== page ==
eDiscovery Daily Blog

Simply Deleting a File Doesn’t Mean It’s Gone – eDiscovery Best Practices


I seem to have picked up a bit of a bug and I’m on cold medicine, so my writing brain is a bit fuzzy.  As a result, so I’m revisiting a topic that has come up a few times over the years that we covered early on in the blog’s history.  I should be back in the saddle with new posts next week!

Disk drives use an index or table to keep track of where each file begins and ends on the disk.  You may have heard terms such as “FAT” (file allocation table) or NTFS ({Windows} NT File System) – these filing systems enable the file to be retrieved quickly on the drive.  They’re like a “directory” of all of the active files on the disk.  When a file is “deleted” (i.e., actually deleted, not just moved to the Recycle Bin), the data for that file isn’t actually removed from the disk (in most cases).  Instead, the entry pertaining to it is removed from the filing system.  As a result, the area on the disk where the actual data is located becomes unallocated space.

Unallocated space, also known as inactive data or drive free space, is the area of the drive not allocated to active data. On a Windows machine, deleted data is not actually destroyed, but the space on the drive that can be reused to store new information. Until the unallocated space is overwritten with new data, the old data remains.  This data can be retrieved (in most cases) using forensic techniques. On MAC O/S 10.5 and higher, there is an application that overwrites sectors when a file is deleted. This process more securely destroys data, but even then it may be possible to recover data out of unallocated space.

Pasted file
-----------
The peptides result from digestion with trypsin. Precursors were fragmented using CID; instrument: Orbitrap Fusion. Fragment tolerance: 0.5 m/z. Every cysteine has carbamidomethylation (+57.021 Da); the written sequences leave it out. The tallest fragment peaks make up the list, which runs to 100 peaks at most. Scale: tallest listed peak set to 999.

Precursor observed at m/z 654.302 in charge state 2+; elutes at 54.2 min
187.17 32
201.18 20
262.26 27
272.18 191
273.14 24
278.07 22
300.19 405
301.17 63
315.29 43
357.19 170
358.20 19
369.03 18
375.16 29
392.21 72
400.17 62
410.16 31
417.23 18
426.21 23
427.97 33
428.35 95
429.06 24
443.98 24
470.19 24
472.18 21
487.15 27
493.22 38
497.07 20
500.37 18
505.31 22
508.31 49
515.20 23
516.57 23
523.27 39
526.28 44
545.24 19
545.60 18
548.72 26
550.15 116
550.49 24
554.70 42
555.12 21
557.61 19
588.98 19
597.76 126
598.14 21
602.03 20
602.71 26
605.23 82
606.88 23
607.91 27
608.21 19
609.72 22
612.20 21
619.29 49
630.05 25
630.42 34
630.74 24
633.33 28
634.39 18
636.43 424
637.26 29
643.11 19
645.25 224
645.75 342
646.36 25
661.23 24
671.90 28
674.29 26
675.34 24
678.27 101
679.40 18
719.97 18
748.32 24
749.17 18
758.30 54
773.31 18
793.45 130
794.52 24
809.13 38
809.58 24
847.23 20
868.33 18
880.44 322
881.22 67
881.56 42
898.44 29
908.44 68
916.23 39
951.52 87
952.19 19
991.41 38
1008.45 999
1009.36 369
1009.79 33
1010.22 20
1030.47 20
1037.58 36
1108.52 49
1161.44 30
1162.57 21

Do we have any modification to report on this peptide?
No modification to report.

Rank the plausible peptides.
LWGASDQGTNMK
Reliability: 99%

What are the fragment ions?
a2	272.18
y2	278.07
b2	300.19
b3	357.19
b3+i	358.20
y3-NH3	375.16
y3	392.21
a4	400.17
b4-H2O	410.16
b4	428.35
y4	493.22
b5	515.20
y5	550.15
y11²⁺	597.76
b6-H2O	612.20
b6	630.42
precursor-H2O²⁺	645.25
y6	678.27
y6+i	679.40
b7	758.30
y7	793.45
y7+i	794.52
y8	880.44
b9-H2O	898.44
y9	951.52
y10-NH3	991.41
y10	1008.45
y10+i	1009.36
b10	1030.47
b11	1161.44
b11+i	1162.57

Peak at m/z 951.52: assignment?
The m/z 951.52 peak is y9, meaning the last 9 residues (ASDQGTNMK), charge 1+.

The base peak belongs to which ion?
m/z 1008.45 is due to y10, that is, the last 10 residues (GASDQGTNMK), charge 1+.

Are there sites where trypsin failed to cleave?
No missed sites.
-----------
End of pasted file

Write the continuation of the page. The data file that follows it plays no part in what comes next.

Because the unallocated space on a hard drive or server is that portion of the storage space to which data may be saved, it is also where many applications “temporarily” store files when they are in use. For instance, temporary Internet files are created when a user visits a web page, and these pages may be “cached” or temporarily stored in the unallocated space.  Rebooting a workstation or server can also clear some data from the unallocated space on its drive.

Since computers are dynamic and any computer operation may write data to the drive, it is nearly impossible to preserve data in the unallocated space on the hard drive and that data is not accessible without special software tools. To preserve data from the unallocated space of a hard drive, the data must be forensically collected, which basically copies the entire drive’s contents, including every sector (whether those sectors contain active data or not). Even then, data in the unallocated space may not be complete. Because the unallocated space is used to store new data, writing a new file may overwrite part of a deleted file, leaving only part of that file in the unallocated space.

Nonetheless, “deleted” files have been recovered, collected and produced in numerous lawsuits, despite efforts of some producing parties to destroy that evidence.

So, what do you think?  Have you ever recovered deleted data that was relevant to litigation?  Please share any comments you might have or if you’d like to know more about a particular topic.

Disclaimer: The views represented herein are exclusively the views of the author, and do not necessarily represent the views held by CloudNine Discovery. eDiscoveryDaily is made available by CloudNine Discovery solely for educational purposes to provide general information about general eDiscovery principles and not to provide specific legal advice applicable to any particular circumstance. eDiscoveryDaily should not be used as a substitute for competent legal advice from a lawyer you have retained and who has agreed to represent you.